Background Central to the involvement of children in health research is the notion of risk. In this paper we present one of the factors, a matter of trust, that shaped Canadian parents' and children's perceptions and assessments of risk in child health research.
Participants and methods Part of a larger qualitative research study, 82 parents took part an in-depth qualitative interview, with 51 parents having children who had participated in health research and 31 having children with no research history. 51 children ranging from 6 to 19 years of age were also interviewed, with 28 having a history of participation in child health research and 23 having no history. Children also took part in 3 focus groups interviews. Themes emerged through a grounded theory analysis of coded interview transcripts.
Findings The presence or absence of trust was not only perceived by parents and children as a contributing factor to involving children in health research, but also shaped their perceptions and assessments of risk. Three interrelated subthemes identified were: (1) relationships of trust; (2) placing trust in symbols of authority; and (3) the continuum of trust.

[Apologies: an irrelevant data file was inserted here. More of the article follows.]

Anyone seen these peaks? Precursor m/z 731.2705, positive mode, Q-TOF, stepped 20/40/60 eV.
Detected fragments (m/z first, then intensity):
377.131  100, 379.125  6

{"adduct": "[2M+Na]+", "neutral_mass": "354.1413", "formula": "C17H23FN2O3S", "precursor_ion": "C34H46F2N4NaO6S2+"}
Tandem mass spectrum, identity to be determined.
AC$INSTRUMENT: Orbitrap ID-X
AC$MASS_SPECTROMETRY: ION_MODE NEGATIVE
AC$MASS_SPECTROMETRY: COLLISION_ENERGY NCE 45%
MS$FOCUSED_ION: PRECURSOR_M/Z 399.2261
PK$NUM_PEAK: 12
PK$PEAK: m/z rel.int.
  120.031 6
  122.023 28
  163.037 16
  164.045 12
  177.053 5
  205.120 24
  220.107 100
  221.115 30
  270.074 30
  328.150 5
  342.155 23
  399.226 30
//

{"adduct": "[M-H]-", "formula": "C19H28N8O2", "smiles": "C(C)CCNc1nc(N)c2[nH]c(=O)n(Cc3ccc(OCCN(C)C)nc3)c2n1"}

Conclusions Our study reinforces that trust is an important factor when parents assess risk in child health research and shows that children use the language of trust in relation to risk. More discussion regarding trust in training researchers is warranted given the trust in researchers and institutions evident in this study. We also recommend further study of the continuum of trust in child health research.
- qualitative research
- research on special populations
- newborns and minors
Statistics from Altmetric.com
If you wish to reuse any or all of this article please use the link below which will take you to the Copyright Clearance Center’s RightsLink service. You will be able to get a quick price and instant permission to reuse the content in many different ways.
Funding Canadian Institutes of Health Research, Ottawa, ON, Canada.
Competing interests None.
Patient consent Obtained.
Ethics approval This study was conducted with the approval of the University of Manitoba, Education and Nursing Research Ethics Review Board.
Provenance and peer review Not commissioned; externally peer reviewed.